10 Common Mistakes Old School Persuaders Make that Top Sales Professionals Don’t – Part 1 of 3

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10 Common Mistakes Old School Persuaders Make that Top Sales Professionals Don’t – Part 1 of 3

Have you ever had someone try to persuade you with those old, outdated, offensive tactics? You know the ones I am talking about. Before you are even close to purchasing a product I am sure that you have been asked: “Do you want it in green or black?” I am sure you have also heard: “If I could show you how to become financially independent, you’d be interested wouldn’t you?” This backs you into a corner and you don’t even want to answer the question. You wonder, does this person really think I’m that dumb? You don’t buy from these people. You don’t even like these people. You never go back to their store. Do these tactics still work? Sure they do. It is the law of averages. Eventually you can find someone who will bend to any persuasive technique. Great persuaders are not smarter; they just have the right tools.

You have heard the adage, “If you are a hammer, everyone is a nail.” You can’t treat everyone exactly the same. You have to customize the presentation to every customer. I want to give you a new set of tools because one tool will not fit all your prospects. You can’t use the old school tactics and force every prospect into the same mold. The more tools you have, the more successful you will become. Research shows that most persuaders use three to four persuasive techniques. High producers still only use seven to eight persuasive techniques. Did you know there are over 100 techniques? If you look at persuasion like it’s a piano, most are playing chopsticks when they could be playing Mozart. Why haven’t many persuaders caught up with the times? Why are so many still using the old tools that would best be put to rest? Are you one of them?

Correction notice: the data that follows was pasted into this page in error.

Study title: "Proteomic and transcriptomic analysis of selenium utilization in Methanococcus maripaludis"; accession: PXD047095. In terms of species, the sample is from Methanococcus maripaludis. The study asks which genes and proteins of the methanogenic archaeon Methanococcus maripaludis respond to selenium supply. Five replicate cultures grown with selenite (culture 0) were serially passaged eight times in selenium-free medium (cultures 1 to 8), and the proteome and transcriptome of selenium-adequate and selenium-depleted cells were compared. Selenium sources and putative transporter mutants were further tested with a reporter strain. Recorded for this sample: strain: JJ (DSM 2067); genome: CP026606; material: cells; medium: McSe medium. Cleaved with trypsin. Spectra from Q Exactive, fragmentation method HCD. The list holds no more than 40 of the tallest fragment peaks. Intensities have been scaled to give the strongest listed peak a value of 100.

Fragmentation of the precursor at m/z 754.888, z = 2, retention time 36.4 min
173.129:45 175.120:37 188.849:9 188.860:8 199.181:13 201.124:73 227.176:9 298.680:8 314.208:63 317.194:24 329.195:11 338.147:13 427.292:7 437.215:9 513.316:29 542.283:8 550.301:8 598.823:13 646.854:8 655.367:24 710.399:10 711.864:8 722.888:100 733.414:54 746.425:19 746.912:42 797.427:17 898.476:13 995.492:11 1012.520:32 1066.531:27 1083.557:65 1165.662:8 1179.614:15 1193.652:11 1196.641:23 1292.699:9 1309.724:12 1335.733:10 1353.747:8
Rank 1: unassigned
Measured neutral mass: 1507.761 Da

First, you must understand persuasion and influence have changed in the past twenty years. Your consumer, prospect, and customer have changed. They are bombarded with over five thousand persuasive messages a day. Your prospect is more educated and more skeptical than ever before. Think about it. When you are approached by a sales rep or called by a telemarketer you automatically put up a huge wall. You are already resisting before anything has been communicated. If you try those old style tactics, you will lose prospects, which results in lost sales. What good is a sales tool that works only part of the time? Imagine if the brakes on your car only worked part of the time.

Let me ask you a question. Have you ever had a prospect that you were working with and you knew they needed your product or service, they wanted your product or service, they could afford it, but they still didn’t buy from you? What happened? It was a perfect fit for both parties. We live in a fast-paced world. We don’t even have time to think. So your prospect comes in and everything is perfect but they don’t buy and they say, “I need to think about it.” We don’t have time but the knee-jerk reaction is to think about it. Do you want to know why your prospects aren’t buying from you?